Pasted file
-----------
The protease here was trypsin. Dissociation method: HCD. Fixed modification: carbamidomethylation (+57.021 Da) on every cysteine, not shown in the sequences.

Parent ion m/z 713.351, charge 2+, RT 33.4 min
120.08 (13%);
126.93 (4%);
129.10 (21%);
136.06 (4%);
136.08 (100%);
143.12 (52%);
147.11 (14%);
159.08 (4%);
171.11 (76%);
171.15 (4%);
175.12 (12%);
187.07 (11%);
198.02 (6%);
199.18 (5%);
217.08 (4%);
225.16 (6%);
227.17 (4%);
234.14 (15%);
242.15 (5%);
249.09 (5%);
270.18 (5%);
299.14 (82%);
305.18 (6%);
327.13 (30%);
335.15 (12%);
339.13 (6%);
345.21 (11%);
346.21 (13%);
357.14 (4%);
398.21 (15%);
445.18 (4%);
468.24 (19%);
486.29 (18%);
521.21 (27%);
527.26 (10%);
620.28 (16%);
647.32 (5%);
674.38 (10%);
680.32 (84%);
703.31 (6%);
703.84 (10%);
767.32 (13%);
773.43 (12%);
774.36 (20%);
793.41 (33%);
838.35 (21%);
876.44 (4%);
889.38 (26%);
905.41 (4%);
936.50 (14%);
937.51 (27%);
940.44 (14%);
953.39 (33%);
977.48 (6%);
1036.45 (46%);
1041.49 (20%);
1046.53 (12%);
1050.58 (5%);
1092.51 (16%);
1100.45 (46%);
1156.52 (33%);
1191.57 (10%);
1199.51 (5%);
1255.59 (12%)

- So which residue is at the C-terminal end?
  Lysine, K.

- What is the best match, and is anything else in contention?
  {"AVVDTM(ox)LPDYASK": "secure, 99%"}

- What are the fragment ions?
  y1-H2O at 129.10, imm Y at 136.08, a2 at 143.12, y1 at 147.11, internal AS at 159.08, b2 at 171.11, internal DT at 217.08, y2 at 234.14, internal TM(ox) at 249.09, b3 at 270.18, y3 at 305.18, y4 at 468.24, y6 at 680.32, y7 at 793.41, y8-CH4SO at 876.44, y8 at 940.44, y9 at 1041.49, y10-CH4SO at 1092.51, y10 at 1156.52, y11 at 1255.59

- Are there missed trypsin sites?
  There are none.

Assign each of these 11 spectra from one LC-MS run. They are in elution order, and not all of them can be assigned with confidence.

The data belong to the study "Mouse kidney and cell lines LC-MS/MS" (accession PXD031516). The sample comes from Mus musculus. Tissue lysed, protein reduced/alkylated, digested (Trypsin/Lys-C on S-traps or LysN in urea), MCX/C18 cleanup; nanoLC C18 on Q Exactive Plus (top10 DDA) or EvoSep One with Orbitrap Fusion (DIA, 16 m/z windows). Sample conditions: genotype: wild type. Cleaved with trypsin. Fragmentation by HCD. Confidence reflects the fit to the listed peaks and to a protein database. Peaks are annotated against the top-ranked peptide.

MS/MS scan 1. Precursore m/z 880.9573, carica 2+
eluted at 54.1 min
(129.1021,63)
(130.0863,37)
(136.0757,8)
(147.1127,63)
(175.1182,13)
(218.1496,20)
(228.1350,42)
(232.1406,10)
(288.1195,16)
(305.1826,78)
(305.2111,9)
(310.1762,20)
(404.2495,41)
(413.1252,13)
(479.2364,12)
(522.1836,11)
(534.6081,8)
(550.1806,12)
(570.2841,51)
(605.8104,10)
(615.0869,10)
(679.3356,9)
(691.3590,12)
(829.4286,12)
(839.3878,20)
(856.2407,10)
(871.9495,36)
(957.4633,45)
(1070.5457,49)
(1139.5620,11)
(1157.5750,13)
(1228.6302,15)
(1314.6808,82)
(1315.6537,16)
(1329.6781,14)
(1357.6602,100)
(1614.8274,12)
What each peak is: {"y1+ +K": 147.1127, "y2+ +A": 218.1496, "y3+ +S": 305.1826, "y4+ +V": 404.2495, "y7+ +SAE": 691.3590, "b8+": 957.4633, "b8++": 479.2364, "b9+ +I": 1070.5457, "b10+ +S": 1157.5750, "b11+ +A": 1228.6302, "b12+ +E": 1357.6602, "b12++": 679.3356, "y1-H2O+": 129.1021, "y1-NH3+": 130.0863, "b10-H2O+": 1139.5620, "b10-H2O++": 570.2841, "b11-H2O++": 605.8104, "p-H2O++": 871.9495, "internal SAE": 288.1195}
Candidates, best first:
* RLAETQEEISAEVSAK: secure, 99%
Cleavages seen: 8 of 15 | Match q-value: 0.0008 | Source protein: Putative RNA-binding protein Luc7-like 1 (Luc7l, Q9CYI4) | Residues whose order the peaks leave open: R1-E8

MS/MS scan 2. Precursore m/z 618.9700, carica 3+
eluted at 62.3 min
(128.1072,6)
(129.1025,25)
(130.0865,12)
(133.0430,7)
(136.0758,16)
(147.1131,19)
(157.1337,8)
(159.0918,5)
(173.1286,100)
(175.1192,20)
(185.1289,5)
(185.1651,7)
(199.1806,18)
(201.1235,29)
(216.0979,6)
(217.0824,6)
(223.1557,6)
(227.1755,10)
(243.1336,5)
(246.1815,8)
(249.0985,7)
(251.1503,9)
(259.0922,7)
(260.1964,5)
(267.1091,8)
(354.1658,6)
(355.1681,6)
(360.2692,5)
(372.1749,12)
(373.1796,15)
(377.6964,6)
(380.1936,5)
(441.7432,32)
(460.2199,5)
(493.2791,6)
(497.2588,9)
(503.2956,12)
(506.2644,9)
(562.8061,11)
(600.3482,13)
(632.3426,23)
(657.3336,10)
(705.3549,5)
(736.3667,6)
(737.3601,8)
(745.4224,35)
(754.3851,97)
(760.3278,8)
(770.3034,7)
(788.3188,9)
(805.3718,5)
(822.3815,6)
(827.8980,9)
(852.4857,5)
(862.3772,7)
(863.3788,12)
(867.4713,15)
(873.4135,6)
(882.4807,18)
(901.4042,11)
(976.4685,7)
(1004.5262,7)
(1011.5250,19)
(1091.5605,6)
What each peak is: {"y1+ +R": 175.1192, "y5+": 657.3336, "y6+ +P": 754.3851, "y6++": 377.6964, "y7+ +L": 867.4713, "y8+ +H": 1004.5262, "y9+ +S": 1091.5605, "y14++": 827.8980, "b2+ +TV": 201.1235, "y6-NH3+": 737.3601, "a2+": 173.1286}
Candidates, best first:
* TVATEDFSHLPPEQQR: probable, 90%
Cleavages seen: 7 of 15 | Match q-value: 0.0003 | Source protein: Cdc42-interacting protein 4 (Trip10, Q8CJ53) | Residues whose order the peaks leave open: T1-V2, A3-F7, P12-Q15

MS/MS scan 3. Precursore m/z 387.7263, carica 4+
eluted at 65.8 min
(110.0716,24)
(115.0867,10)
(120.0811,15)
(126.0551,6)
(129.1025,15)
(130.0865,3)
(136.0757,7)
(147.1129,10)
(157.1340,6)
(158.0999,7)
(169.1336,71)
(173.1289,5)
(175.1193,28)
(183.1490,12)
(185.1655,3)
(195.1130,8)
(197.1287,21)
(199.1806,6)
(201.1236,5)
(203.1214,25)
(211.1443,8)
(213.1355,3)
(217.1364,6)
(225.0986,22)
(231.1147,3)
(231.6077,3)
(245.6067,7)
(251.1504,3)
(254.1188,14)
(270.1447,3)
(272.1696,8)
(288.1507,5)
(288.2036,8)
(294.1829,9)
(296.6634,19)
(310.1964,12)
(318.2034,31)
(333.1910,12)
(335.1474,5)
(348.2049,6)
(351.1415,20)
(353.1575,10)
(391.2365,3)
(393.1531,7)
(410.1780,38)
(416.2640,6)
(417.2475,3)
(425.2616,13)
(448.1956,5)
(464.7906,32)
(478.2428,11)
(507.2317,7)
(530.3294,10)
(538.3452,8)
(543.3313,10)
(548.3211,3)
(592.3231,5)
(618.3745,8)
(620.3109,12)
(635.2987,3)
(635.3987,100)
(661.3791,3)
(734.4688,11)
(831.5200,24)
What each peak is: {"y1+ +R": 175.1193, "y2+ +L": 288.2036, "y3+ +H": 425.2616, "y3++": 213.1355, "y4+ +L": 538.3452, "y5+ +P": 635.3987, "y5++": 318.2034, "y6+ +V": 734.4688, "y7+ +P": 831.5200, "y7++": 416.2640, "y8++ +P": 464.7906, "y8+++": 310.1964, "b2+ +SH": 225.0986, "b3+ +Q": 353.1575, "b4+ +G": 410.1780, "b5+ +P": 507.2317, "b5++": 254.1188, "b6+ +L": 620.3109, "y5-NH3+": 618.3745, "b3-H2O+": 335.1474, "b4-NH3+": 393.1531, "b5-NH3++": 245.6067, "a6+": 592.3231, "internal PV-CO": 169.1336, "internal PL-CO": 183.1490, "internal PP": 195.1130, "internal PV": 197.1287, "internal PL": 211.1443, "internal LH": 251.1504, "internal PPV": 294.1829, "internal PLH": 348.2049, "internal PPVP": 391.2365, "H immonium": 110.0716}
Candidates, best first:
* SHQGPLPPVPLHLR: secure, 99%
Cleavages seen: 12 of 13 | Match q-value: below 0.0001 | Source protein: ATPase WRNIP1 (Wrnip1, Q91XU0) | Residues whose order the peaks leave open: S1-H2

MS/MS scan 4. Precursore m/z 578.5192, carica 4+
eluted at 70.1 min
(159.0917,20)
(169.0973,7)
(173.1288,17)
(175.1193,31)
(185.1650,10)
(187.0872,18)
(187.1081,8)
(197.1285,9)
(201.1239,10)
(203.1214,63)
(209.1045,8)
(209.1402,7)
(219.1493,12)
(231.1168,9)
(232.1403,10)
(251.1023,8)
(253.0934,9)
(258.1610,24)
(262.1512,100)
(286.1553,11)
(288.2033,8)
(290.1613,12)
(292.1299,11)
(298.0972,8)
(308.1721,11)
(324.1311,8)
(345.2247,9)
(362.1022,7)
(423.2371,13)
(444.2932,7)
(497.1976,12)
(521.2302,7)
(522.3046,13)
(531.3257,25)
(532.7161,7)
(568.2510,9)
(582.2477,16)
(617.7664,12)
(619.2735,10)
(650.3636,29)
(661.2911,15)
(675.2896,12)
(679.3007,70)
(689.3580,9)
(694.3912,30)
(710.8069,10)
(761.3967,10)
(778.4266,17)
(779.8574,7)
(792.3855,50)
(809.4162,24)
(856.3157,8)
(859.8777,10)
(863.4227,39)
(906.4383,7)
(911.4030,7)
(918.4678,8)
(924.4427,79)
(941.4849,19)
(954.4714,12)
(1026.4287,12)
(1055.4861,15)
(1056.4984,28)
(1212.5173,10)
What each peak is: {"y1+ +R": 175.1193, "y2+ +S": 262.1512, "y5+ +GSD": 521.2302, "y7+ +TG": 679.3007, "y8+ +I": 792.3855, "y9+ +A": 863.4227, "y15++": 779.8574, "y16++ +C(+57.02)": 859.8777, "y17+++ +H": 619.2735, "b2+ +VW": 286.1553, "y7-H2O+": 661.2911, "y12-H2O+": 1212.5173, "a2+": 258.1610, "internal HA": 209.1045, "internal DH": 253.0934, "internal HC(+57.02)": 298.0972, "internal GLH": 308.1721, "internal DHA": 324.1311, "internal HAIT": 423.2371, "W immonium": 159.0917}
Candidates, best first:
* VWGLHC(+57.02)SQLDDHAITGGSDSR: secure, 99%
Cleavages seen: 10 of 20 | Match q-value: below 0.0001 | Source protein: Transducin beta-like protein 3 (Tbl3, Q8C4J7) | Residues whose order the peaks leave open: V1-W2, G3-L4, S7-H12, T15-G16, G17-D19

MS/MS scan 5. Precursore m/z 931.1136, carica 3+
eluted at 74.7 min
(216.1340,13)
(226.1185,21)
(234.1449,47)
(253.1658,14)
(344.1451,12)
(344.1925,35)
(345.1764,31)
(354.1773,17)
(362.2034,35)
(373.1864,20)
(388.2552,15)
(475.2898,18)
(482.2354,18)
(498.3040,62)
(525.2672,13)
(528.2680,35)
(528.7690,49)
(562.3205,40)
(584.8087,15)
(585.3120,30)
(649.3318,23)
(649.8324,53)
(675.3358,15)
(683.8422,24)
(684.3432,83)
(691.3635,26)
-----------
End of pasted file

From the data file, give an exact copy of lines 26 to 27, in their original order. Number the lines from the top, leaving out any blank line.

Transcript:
327.13 (30%);
335.15 (12%);